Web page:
Can AI-enhanced Heart Screening Address Health Disparities?
Clinicians and researchers around the world are combining artificial intelligence, known as AI, with health care to help identify patients at greater risk of cardiovascular diseases, such as stroke and heart failure. However, as the use of these AI-enhanced tools grows, researchers at Mayo Clinic are asking, "Do these tools work reliably for people of color?" and "Are they accessible in community health care settings?"
"AI-based health interventions are frequently developed and deployed without race-specific data analysis or validation," says David Harmon, M.D., Mayo Clinic cardiology fellow. "It's important to make sure these tools are reliable and accessible to all, particularly people of color who are disproportionately affected by cardiovascular disease."
Dr. Harmon is first author of a recently published proof-of-concept study examining the use of AI-enhanced electrocardiograms, known as AI-ECGs, for cardiovascular health screening among African Americans. The researchers found that the AI-ECG "demonstrated excellent performance" in this population and that administering it in a community-based setting showed promise.
Signals and Patterns a Human Might Not Perceive
ECGs record electrical signals from the heart, which are interpreted to check for heart disease. AI can help enhance the interpretation and diagnostic efficiency of ECGs, using algorithms trained to detect signals and patterns in ECGs a human might not be able to perceive.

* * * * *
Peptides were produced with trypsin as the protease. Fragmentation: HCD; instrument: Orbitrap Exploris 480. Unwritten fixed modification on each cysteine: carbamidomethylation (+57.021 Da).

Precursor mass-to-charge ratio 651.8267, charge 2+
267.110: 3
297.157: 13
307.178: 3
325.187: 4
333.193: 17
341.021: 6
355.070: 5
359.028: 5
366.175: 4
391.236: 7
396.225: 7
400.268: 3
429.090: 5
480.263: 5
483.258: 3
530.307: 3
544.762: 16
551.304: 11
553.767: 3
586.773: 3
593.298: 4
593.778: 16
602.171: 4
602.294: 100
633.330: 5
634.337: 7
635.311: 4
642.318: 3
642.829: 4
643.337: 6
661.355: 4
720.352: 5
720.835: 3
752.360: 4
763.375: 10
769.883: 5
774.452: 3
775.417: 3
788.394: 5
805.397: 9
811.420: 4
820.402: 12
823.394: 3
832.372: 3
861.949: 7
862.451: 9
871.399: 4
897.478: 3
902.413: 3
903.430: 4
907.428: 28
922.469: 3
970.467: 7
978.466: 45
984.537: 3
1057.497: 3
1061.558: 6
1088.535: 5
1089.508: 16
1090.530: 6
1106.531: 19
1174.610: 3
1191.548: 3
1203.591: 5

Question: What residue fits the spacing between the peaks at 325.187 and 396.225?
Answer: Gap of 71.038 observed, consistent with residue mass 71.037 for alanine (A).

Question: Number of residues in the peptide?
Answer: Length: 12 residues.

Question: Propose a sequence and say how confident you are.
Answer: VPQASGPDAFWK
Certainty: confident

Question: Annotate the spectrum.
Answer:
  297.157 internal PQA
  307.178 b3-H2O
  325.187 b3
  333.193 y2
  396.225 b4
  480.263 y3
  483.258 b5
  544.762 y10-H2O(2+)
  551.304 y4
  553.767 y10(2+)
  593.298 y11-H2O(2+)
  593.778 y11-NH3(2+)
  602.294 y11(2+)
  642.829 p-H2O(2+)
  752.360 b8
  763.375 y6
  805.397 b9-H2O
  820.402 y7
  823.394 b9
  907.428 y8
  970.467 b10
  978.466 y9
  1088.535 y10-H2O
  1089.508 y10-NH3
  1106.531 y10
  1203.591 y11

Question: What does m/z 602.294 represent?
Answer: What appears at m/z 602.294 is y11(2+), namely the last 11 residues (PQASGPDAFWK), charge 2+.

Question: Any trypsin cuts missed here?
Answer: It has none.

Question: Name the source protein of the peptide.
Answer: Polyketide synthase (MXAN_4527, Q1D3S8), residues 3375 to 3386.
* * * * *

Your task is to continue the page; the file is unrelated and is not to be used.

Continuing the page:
In this study, each participant underwent a standard ECG and a limited transthoracic echocardiogram. Then, both a trained human interpreter and an AI-ECG tool analyzed the results. Comparing these analyses, the researchers found that the delivery of the AI-ECG worked reliably in a community setting. Participants indicated high enthusiasm and interest, and 86% were able to complete the screening within the study period.
Dr. Harmon says the study provides a promising proof-of-concept with significant implications for patient care and future research. Since ECGs are already routine procedures in most clinical settings, using AI to enhance diagnostic efficiency has the potential to improve the early diagnosis of cardiovascular disease for everyone, particularly for the people and communities at greatest risk. The study also establishes a framework for larger studies to identify risk factors that could affect the performance of AI-ECGs and other AI-enhanced screening tools.
The study was part of a clinical trial and a community-driven research program called Fostering African American Improvement in Total Health, known as FAITH! Led by LaPrincess Brewer, M.D., a Mayo preventive cardiologist, FAITH! aims to address cardiovascular health disparities in African American communities. Brewer is the senior author of the proof-of-concept study.
New Clarity at a Community Gathering
Clarence Jones, a community health advocate and co-author of the study, was in the audience when Mayo researchers presented the results of the AI-ECG research at a community gathering. "It was like the AI light was switched on for many people about what had been accomplished, how they could continue to be involved, and what expanded cardiovascular exams could mean for their health," says Jones.
Jones is proud of what Mayo researchers and community members have achieved together. "Community members are getting to see that their participation is important and can make a difference in addressing their health and the health of their community," he says.
Originally published in Discovery's Edge–Mayo Clinic's Research Magazine